May 18, 2010 ☼ Brazil ☼ China ☼ diplomacy ☼ Foreign Affairs ☼ Iran ☼ nuclear proliferation ☼ nuclear weapons ☼ Turkey ☼ United States
This is an archived blog post from The Acorn.
In approximately one year two men will have red faces. That’s when the world will know that Brazil’s president Luiz Inacio Lula da Silva and Turkey’s prime minister Recep Tayyip Erdogan were suckered by the leaders of Iran.
It took Iran around 8 months to double its stockpile of low-enriched uranium (LEU), half of which it has now agreed to swap for 20% enriched uranium under a deal brokered by the Brazilian and Turkish leaders. That still leaves it with 1200 kg of LEU, an unrestrained capacity to continue working its centrifuges and, possibly, clandestine facilities where it can produce weapons-grade uranium. In other words, Iran can get as close to building a nuclear bomb as it wishes to. Further, to the extent that that deal takes the international pressure off Iran it gives Tehran the time it needs to get closer to its self-defined finish line.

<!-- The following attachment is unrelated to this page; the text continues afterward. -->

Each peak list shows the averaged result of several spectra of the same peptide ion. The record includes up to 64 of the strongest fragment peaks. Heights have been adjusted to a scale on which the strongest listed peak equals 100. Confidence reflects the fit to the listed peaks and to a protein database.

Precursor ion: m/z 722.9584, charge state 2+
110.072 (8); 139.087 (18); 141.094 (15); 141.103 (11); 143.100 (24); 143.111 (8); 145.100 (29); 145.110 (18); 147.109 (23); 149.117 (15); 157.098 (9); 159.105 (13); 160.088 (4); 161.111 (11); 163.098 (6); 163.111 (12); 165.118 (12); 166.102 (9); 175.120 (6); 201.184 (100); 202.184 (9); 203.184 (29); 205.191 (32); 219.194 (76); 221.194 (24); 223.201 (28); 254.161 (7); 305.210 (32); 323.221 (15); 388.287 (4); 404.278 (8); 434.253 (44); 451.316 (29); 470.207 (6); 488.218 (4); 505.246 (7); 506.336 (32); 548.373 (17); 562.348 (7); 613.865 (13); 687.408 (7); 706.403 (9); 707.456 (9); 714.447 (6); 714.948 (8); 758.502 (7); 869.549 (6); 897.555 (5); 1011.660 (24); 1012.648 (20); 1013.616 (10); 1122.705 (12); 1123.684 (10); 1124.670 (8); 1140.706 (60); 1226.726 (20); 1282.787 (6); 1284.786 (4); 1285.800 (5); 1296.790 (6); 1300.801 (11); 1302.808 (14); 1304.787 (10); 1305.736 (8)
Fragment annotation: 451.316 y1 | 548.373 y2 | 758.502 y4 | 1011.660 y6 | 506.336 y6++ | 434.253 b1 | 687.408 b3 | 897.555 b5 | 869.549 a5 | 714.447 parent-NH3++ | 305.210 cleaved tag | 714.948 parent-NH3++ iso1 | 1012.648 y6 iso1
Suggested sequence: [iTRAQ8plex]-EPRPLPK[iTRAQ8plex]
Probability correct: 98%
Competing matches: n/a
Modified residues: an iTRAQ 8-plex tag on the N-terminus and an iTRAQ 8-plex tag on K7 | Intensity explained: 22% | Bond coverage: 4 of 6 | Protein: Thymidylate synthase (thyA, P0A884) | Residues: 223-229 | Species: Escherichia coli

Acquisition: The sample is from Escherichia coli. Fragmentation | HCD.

For now, Brazil and Turkey have avoided getting into a difficult position having to vote against Iran at the UN Security Council where they are currently non-permanent members. Since it was the Obama administration once floated the proposal for such a swap, the United States will find it hard to oppose it now, despite the facts having changed substantially since last October when it first mooted the idea. China will heave a sigh of relief too, since it too will not need to support tougher sanctions against Tehran. Everyone—other than the United States—wins. For now.
As we know from the North Korean story, what Iran needs most is time and diplomatic space. That, thanks now to Messrs Lula and Erdogan, it has acquired.
After that, it will be fait accompli.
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